Published on: 02 September 2014
Self Employed Contractor or Employee?
In the last two months the Employment Relations Authority (“Authority”) has considered a number of claims by individuals purportedly engaged as contractors who subsequently challenged that status and sought a ruling from the Authority that their status was one of employment. If the relationship is determined to be one of employment, then obligations in relation to pay, holiday leave, sick leave, PAYE and other entitlements of employment arise.
In the recent decision of Lundh and Alpha Construction Limited, the Authority was asked to determine whether Mr Lundh was engaged as a contractor or employed as an employee of Alpha Construction Limited. There was no written contract between the parties. If it was determined that Mr Lundh was an employee then he would be entitled to holiday pay under the Holidays Act 2003.
The tests applied to determine whether an individual is an employee or an independent contractor are the control test, the integration test and the fundamental or economic reality test. The starting point is always to examine the terms and conditions of any contract between the parties and how it has operated in practice. However the terms of the contract are not determinative.
The Authority first considered the control test and examined the extent to which the activities of Mr Lundh were controlled by the company. Mr Lundh gave evidence that Alpha Construction had contracted him out to other companies such as Fletchers and Leigh Construction. He was required to report on those building sites at the times directed by the client (Fletchers and Leigh Construction) and to finish work when everyone else on site finished. He was not free to decide when he started and finished and he was not free to decline work. Because of his experience as a carpenter Mr Lundh did not require a great deal of direction. As such the Authority considered that the control test did not greatly assist in deciding whether Mr Lundh was an employee or a contractor.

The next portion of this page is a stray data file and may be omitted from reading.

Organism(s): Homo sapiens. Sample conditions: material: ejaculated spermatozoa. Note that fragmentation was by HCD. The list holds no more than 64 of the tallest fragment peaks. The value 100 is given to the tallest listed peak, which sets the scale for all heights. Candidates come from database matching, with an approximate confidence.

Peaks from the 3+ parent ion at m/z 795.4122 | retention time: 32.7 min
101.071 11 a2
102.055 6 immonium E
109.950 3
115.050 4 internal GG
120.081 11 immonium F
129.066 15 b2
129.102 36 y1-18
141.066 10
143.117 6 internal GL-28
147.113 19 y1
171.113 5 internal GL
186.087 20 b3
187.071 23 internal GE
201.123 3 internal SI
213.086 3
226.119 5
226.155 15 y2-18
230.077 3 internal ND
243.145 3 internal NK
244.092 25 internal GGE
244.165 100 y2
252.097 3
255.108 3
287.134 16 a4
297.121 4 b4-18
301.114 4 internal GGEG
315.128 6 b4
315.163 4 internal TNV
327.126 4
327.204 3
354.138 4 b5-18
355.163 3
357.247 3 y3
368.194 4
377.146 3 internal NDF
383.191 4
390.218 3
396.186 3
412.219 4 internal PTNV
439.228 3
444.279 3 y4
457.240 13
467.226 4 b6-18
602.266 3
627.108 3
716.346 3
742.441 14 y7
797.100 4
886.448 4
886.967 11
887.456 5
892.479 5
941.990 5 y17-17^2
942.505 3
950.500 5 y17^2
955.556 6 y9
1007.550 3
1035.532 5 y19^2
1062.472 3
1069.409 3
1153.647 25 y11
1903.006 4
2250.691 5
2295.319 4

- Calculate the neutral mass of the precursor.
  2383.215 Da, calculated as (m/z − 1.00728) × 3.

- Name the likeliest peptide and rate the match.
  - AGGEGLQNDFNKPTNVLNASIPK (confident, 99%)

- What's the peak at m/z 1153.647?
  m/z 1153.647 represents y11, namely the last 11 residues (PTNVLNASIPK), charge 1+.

The integration test examined the extent to which Mr Lundh was integrated into the company’s business. Mr Lundh’s evidence was that he was not treated any differently to other workers who were employees of the company. Mr Lundh used his own tools like all carpenters, and also borrowed tools from the company. The Authority considered that the integration test did not appear to be strongly determinative of Mr Lundh’s status one way or the other. It acknowledged that the fact that he used his own tools was not of great assistance as it was commonplace for employed carpenters and tradesmen to use their own tools.
The third test applied was the fundamental or economic reality test. This test examined the extent to which Mr Lundh took on financial risk himself in providing his services to the company. The evidence was clear that Mr Lundh took no financial risk. He did not submit invoices, but rather submitted timesheets like other workers and was paid for his time. As he was not taking on any economic risk in the provision of his services, the Authority determined that in applying the fundamental test Mr Lundh was an employee rather than a contractor. The Authority determined that looking at the arrangement as a whole, the real nature of the relationship was one of employment. Having determined that he was an employee, the company became liable to pay holiday pay. Due to the short period of his employment, the holiday pay for which the company was liable was not substantial. If the relationship had been on foot for a longer period the company would have faced significant liability for holiday pay.
It is very important that parties turn their mind to the correct nature of the relationship at the commencement of any engagement of a contractor or employment of an employee. The financial consequences for a company of not correctly documenting the real nature of the relationship between the parties can be significant.